On Objective Public Finance
Objectivists have not confronted the land issue, hence lack a coherent position on public finance.
January 17, 2016
Fred Foldvary, Ph.D.

Objectivism is a philosophy created by Ayn Rand. Its basic beliefs include:

  1. the existence of objective reality, independent of human thought,
  2. life and the pursuit of one’s happiness and self-interest as the standard of value, and
  3. only a free market enables the full pursuit of self-interest while achieving maximum prosperity.

The question investigated here is the public finance proposed by Objectivism, as the philosophy is minarchist, proposing a limited government rather than anarchism. The Objective Standard journal (Vol 7, No. 2, 2012) had an article by Craig Bibble on Objectivist policy, “How Would Government Be Funded in a Free Society?” Virtue of Selfishness, Rand writes, “Any material element or resource which, in order to become of use or value to men, requires the application of human knowledge and effort, should be private property—by the right of those who apply the knowledge and effort.”

But should the benefits of nature be privately held by a few at the expense of the rest? In the entry on egalitarianism, Rand upholds “equality before the law, the equality of fundamental, inalienable rights.”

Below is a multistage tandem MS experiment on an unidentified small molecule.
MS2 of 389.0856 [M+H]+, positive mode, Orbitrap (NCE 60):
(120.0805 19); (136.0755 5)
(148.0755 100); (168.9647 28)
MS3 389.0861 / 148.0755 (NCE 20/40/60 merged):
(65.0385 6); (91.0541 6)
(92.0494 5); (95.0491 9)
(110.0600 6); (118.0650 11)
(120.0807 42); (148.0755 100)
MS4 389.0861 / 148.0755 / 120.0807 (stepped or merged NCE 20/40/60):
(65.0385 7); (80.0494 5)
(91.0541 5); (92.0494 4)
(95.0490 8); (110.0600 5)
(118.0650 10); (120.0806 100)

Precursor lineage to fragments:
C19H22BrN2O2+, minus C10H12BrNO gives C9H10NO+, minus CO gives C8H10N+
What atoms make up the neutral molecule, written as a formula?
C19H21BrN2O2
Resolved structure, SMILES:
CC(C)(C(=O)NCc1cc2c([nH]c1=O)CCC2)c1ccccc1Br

We can integrate these elements into what should be a coherent Objectivist theory of taxation. It is sufficient for the application of human exertion that there be private rights of possession. Land rent is a surplus, and equality of rights implies an equal ownership of what man’s mind and labor does not produce: the benefit of land, which is its rent. Therefore government does not initiate force when it taps the land rent for public revenue, since the title holder only properly has the rights of possession.

The rent should be distributed equally to the people in cash and in the public services of a limited government. The land value tax would also eliminate the subsidy to landowners that would otherwise take place. Donations to government could then finance optional programs such as space exploration.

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Fred Foldvary, Ph.D.

FRED E. FOLDVARY, Ph.D., (May 11, 1946 — June 5, 2021) was an economist who wrote weekly editorials for Progress.org since 1997. Foldvary’s commentaries are well respected for their currency, sound logic, wit, and consistent devotion to human freedom. He received his B.A. in economics from the University of California at Berkeley, and his M.A. and Ph.D. in economics from George Mason University. He taught economics at Virginia Tech, John F. Kennedy University, Santa Clara University, and San Jose State University.

Foldvary is the author of The Soul of LibertyPublic Goods and Private Communities, and Dictionary of Free Market Economics. He edited and contributed to Beyond Neoclassical Economics and, with Dan Klein, The Half-Life of Policy Rationales. Foldvary’s areas of research included public finance, governance, ethical philosophy, and land economics.

Foldvary is notably known for going on record in the American Journal of Economics and Sociology in 1997 to predict the exact timing of the 2008 economic depression—eleven years before the event occurred. He was able to do so due to his extensive knowledge of the real-estate cycle.